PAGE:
Rationale for not forcing an init_logs() function

I could have used an init_logs() function which would be called first time a log is used. However, that would bring its own problems to the table: How do I know the first time a log is used?
What if the logs are used too soon (and init_logs would be called too soon, before we can safely initialize the logs)?
What if we're using the logs in a multi-threaded environment, how do we guard for the init_logs to be called only once (how costly will it turn out)?
What about using it from DLL/EXE?

Rationale for - when caching - to use a mutex

When caching messages before logs are initialized, I internally use a mutex for adding each message to the cache. I use this because:

Rationale for - Why BOOST_LOG_DECLARE/DEFINE define a function, instead of a variable

Note: this section applies to both loggers and filters.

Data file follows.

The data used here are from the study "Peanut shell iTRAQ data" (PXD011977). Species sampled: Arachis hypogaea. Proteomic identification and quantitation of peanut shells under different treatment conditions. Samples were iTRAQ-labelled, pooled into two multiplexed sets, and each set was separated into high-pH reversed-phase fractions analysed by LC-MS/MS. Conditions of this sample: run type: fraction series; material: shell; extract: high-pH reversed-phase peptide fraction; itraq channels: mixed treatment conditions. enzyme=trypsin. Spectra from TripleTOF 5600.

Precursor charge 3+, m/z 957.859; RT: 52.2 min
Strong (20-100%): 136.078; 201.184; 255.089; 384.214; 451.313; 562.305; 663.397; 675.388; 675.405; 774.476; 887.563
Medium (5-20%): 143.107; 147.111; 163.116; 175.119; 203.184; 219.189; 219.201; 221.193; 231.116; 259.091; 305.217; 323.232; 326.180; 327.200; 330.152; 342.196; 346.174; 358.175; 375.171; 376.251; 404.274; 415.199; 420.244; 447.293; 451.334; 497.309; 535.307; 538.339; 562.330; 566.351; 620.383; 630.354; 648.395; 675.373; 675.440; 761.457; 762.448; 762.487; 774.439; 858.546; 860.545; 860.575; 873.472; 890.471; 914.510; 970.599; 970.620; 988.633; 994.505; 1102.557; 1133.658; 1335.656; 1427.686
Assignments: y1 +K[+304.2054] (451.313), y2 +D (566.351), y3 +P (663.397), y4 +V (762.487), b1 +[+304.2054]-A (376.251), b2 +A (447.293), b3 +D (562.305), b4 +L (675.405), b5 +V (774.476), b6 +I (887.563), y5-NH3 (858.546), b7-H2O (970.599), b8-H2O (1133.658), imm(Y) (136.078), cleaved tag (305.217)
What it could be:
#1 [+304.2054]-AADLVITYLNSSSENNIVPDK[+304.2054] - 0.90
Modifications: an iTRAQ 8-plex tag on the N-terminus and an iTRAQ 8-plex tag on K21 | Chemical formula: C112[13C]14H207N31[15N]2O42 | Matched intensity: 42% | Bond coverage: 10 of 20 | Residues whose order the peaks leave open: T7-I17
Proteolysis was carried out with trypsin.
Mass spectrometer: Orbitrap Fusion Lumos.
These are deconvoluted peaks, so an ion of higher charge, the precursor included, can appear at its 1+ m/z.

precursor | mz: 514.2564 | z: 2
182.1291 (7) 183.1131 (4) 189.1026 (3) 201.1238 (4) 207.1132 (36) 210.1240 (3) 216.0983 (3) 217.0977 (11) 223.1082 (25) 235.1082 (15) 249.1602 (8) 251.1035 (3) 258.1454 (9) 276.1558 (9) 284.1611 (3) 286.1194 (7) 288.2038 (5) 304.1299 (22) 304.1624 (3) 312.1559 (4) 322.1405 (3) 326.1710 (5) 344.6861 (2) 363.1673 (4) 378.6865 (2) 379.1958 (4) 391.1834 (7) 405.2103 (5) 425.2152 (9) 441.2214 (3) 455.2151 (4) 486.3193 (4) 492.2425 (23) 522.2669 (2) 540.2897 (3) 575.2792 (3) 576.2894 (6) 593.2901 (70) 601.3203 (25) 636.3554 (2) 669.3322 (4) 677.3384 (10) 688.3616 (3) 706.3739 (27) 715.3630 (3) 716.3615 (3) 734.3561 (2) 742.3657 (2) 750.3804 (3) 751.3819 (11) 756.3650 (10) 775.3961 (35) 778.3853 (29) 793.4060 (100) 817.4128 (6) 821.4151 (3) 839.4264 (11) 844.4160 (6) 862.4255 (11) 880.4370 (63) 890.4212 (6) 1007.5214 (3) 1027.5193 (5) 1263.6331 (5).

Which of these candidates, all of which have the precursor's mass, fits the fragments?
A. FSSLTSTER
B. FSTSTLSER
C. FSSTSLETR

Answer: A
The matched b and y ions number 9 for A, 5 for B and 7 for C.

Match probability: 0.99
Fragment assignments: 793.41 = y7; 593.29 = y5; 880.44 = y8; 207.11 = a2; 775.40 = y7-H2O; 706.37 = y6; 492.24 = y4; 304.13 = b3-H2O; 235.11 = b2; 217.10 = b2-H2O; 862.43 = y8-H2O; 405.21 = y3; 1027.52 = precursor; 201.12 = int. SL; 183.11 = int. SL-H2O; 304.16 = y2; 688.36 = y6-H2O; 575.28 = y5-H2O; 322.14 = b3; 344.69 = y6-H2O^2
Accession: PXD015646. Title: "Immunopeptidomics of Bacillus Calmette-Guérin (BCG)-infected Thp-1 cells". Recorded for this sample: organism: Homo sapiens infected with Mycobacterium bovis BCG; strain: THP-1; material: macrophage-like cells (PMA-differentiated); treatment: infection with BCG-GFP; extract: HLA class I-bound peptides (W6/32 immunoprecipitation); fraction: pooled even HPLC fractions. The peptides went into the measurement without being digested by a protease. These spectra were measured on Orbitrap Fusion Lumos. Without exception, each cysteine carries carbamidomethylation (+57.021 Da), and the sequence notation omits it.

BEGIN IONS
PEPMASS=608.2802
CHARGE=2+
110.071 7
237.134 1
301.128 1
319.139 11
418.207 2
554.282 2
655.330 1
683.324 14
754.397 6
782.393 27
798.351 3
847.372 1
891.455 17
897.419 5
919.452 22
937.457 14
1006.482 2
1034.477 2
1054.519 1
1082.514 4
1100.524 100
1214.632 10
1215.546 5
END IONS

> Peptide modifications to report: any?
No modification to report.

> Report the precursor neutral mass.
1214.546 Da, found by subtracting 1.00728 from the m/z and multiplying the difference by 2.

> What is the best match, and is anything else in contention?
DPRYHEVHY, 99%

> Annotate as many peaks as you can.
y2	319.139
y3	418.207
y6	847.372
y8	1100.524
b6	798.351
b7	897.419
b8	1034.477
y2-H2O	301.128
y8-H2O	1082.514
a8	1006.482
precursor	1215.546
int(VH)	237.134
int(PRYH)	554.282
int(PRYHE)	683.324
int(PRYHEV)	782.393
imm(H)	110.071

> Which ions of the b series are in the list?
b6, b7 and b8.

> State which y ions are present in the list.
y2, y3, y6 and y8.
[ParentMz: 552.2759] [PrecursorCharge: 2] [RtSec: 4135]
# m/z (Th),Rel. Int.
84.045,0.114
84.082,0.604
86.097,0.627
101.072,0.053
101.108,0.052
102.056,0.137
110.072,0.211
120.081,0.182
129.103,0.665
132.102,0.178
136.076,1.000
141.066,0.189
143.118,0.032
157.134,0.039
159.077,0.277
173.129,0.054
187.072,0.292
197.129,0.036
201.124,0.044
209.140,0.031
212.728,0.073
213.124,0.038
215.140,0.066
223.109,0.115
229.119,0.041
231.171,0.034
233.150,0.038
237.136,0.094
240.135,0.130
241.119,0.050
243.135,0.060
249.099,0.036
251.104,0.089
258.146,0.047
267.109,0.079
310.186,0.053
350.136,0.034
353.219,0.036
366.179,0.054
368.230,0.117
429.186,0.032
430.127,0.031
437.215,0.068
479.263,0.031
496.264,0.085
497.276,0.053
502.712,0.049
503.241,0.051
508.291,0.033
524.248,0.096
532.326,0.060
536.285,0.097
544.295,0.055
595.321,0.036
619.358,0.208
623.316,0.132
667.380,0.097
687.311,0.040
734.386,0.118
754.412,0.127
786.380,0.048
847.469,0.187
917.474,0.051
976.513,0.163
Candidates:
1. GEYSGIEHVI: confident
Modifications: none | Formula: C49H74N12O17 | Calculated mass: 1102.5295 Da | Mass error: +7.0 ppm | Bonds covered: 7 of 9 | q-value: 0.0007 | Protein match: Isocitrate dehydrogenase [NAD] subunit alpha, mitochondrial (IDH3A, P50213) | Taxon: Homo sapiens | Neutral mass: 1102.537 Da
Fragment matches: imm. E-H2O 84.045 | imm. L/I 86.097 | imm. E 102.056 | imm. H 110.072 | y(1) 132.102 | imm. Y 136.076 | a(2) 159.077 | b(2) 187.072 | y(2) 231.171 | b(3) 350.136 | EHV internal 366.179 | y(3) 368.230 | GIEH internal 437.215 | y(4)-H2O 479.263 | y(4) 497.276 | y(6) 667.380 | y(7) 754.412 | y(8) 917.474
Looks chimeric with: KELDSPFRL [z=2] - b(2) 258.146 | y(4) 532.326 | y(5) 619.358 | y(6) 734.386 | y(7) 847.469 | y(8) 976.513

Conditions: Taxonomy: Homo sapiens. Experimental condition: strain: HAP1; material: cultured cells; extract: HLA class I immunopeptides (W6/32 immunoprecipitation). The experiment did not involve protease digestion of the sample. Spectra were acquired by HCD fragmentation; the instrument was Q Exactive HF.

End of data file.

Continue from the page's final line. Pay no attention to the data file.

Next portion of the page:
When using BOOST_LOG_DECLARE/DEFINE, they internally declare/define a function:

BOOST_DECLARE_LOG(g_l, logger_type) 

// equivalent to:
implementation_defined g_l();

The reason we're defining a function that returns something (logger/filter), instead of a variable of the same type, is that if we were in the latter case, we could end up using a logger/filter before it's initialized.

We could end up with this scenario:

The order of initialization between translation units is unspecified, so you could end up using the logger from T1, before its constructor is called.

When using a function, this problem is avoided.

Copyright John Torjo © 2007
Have a question/ suggestion/ comment? Send me feedback